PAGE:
A Nearly Moonless Sky
Creates the Perfect Backdrop
for the Leonid Meteor Shower
November skies darken early and nights are colder--setting the stage for a potentially dazzling show. The Leonid Meteor Shower happens every year at this time, and though it isn't as impressive as the Perseids (occurring in August) or the Geminids (in December), conditions are favorable this year. Why?The moon will be a waxing crescent, setting in the evening hours, making for a dark and moonless late night.
The constellation Andromeda will be at her highest place overhead while the mighty hunter, Orion, rises in the east.
This week, the Earth will be in the maximum debris trail left by Comet Temple-Tuttle. Meteors will cascade through our atmosphere at a typical rate of 10-15 per hour and at a speed of up to 40 miles per second -- faster than a speeding bullet. These speeds generate enough friction to vaporize the tiny particles--making it nearly impossible for any of them to reach the Earth.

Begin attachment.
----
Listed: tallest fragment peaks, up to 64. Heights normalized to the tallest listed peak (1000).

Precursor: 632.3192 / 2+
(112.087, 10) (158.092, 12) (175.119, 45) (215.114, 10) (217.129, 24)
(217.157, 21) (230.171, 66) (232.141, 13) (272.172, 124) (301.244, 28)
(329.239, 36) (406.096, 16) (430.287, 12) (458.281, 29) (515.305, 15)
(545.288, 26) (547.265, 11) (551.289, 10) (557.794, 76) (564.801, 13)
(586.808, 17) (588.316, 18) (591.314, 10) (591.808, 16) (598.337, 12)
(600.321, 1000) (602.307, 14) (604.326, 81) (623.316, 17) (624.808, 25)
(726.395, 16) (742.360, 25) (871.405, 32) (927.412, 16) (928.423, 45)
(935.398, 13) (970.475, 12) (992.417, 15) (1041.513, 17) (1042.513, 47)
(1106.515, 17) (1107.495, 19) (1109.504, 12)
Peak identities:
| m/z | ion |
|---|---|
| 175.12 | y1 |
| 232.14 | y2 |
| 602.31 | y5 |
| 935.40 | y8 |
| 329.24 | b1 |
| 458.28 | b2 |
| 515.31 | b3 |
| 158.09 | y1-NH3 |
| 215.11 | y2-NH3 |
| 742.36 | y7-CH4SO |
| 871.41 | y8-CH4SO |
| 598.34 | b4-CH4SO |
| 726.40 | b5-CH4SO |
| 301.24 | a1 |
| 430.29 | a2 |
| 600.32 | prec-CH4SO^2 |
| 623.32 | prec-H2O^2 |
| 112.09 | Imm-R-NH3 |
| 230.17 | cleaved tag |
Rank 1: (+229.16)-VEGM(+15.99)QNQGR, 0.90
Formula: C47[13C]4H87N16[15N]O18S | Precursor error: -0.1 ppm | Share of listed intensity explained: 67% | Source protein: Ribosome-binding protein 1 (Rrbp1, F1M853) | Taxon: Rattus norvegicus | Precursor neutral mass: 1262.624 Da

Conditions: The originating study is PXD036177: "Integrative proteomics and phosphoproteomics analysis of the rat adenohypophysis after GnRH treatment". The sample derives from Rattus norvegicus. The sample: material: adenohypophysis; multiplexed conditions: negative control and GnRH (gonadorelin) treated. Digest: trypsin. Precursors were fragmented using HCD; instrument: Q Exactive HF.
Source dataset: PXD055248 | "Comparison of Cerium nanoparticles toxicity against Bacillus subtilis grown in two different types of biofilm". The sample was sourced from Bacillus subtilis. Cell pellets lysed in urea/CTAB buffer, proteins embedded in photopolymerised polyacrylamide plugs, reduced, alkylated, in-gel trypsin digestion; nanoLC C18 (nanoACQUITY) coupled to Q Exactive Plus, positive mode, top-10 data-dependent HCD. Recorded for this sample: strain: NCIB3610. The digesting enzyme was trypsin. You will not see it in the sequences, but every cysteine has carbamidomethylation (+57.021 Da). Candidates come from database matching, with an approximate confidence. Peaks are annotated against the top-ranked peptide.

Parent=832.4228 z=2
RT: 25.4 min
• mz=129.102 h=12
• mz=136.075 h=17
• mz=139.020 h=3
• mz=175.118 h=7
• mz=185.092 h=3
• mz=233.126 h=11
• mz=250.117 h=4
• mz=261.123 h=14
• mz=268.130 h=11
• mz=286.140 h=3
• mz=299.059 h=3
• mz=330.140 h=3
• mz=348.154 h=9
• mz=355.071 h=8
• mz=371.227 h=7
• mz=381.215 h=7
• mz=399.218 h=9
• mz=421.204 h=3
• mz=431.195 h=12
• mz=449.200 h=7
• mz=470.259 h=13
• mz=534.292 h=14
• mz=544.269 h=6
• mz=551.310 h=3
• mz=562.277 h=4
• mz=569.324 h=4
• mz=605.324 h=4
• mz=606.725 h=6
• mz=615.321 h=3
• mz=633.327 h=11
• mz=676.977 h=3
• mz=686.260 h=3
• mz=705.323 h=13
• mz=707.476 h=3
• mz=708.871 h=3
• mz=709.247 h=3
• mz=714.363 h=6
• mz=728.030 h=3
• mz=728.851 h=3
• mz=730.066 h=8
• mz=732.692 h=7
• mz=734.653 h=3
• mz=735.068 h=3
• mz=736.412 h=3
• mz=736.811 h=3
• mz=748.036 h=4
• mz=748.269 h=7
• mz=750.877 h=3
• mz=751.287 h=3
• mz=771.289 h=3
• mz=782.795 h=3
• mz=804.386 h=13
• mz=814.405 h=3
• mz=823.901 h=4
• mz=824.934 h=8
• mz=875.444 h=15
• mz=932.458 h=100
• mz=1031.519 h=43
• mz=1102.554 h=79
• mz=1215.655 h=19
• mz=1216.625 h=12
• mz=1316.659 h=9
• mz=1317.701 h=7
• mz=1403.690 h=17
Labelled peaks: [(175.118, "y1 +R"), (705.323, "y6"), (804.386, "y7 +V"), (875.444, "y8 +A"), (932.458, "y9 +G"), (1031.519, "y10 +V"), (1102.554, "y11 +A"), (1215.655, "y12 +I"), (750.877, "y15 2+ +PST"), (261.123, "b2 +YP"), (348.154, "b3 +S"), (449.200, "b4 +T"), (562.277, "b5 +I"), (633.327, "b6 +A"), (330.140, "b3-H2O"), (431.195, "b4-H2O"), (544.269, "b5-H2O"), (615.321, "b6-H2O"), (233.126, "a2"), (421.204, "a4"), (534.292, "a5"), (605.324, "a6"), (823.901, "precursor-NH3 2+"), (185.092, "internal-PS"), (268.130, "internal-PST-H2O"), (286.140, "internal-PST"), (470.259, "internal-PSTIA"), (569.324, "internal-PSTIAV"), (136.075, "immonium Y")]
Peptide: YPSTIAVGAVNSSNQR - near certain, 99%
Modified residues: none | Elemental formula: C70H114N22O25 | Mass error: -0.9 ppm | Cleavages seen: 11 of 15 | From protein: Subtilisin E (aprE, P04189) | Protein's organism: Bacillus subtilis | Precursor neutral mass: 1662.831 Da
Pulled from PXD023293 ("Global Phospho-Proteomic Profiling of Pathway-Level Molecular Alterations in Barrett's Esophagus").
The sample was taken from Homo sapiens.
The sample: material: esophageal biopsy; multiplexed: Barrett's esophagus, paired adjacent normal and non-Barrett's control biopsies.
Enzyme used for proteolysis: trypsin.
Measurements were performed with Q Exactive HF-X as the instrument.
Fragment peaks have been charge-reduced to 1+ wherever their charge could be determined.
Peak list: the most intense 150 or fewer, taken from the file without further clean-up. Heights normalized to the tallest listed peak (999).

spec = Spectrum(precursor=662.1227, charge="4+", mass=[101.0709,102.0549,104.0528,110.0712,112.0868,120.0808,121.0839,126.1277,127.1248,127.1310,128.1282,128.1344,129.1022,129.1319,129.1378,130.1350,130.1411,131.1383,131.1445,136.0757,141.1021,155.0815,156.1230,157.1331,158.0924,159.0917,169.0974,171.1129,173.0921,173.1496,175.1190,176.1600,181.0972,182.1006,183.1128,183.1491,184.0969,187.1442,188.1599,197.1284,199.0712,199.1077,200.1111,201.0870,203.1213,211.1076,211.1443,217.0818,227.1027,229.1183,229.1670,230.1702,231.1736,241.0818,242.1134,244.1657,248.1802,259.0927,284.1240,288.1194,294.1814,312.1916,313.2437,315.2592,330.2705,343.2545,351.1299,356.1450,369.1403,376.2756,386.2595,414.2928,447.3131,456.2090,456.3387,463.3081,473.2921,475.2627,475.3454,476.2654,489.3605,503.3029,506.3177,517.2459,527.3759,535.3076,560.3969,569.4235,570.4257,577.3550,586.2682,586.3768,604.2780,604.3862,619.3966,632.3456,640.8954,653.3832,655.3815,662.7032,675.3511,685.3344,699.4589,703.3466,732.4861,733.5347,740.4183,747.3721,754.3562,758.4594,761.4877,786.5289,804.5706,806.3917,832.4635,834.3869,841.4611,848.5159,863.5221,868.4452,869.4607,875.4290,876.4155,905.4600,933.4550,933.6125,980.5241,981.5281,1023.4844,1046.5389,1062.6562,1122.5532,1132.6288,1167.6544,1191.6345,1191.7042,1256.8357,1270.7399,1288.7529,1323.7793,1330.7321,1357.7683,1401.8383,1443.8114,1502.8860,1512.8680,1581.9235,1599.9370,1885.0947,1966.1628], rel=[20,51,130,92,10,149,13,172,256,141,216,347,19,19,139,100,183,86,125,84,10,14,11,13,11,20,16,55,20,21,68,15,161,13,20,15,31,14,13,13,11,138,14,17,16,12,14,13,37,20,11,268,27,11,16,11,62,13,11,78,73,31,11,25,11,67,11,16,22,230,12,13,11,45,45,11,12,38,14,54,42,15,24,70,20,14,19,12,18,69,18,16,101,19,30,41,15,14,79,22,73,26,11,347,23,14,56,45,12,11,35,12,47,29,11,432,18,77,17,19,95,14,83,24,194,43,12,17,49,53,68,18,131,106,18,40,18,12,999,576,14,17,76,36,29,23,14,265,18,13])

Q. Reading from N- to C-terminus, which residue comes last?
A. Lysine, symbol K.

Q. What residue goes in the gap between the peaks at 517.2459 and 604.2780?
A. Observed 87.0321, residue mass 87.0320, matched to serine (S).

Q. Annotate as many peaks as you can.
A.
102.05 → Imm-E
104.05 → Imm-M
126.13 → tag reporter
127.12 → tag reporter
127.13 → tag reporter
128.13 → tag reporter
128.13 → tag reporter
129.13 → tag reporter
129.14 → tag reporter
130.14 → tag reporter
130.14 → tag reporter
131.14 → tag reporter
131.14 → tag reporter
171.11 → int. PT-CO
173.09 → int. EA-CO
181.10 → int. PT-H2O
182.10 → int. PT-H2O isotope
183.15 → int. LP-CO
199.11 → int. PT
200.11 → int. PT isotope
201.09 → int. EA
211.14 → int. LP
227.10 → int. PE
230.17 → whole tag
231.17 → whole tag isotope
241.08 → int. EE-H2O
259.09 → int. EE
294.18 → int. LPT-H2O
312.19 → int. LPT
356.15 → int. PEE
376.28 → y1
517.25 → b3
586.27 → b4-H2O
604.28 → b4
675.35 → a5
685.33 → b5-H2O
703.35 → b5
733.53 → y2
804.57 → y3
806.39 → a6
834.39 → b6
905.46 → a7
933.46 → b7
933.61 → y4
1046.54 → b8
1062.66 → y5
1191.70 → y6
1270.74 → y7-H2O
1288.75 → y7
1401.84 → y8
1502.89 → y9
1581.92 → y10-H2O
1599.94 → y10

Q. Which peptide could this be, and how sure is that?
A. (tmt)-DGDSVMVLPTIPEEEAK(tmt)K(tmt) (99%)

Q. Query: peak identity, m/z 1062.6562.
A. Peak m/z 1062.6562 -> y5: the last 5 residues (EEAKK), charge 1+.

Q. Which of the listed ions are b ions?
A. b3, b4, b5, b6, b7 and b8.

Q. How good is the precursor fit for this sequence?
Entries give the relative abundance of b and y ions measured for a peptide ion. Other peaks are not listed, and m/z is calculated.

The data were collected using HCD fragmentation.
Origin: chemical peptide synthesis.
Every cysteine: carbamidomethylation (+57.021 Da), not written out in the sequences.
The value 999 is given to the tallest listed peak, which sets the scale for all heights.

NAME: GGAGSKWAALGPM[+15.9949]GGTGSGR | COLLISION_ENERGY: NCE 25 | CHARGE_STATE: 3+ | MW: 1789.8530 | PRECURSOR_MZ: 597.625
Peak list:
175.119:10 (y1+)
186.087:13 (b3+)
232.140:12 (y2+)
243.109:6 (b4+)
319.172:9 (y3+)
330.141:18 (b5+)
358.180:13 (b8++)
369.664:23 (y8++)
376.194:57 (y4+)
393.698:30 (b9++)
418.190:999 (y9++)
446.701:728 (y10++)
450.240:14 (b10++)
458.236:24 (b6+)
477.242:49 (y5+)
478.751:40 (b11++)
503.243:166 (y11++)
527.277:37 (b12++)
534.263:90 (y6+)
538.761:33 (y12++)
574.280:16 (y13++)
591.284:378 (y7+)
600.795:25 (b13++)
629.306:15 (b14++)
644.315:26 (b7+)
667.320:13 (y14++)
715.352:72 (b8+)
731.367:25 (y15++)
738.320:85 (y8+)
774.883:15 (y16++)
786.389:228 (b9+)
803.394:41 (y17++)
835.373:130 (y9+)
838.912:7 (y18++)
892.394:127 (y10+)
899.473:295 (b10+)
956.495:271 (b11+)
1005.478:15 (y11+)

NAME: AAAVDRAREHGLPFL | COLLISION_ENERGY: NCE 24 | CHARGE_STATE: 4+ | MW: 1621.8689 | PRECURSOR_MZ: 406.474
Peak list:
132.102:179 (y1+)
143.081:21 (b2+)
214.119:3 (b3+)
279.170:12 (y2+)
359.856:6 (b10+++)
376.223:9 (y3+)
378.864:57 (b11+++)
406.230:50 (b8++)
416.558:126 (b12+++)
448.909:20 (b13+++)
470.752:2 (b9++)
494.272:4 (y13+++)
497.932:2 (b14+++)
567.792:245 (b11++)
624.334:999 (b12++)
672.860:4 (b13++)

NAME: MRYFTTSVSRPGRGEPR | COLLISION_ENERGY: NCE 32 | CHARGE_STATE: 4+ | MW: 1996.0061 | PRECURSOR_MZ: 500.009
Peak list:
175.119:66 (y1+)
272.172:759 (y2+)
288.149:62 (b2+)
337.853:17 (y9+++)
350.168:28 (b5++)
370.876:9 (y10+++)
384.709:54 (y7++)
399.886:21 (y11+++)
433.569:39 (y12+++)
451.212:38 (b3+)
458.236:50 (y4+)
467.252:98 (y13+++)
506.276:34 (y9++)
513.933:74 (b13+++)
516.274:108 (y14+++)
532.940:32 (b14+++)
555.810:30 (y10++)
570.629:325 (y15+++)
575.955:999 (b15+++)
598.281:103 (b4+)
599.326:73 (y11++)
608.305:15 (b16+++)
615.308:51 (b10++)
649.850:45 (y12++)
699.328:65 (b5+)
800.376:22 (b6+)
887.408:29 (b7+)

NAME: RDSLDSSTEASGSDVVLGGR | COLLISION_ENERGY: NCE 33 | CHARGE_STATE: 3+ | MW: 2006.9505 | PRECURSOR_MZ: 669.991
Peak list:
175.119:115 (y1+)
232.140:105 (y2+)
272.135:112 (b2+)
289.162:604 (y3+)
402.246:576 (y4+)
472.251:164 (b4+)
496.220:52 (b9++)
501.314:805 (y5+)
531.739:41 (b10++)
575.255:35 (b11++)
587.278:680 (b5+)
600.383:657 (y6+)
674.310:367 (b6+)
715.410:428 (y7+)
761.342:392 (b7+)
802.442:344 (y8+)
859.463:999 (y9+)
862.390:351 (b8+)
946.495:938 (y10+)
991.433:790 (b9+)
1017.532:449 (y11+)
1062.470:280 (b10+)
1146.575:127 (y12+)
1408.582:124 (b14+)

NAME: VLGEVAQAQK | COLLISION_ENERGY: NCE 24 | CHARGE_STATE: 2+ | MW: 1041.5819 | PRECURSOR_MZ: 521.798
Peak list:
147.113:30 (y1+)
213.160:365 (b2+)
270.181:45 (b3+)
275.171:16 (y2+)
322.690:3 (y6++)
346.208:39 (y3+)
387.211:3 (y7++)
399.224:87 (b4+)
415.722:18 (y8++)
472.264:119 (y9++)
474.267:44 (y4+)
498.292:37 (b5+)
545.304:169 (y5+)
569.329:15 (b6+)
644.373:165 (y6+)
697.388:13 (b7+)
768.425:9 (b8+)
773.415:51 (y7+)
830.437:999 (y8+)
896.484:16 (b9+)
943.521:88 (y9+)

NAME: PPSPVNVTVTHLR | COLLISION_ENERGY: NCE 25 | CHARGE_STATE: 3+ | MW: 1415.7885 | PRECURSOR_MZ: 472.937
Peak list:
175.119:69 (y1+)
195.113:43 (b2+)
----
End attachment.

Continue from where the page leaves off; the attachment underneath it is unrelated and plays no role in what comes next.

When should you watch? The best time is between midnight and dawn. The expected peak showings will be after midnight on November 17th and 18th.
[Source: Today I Found Out]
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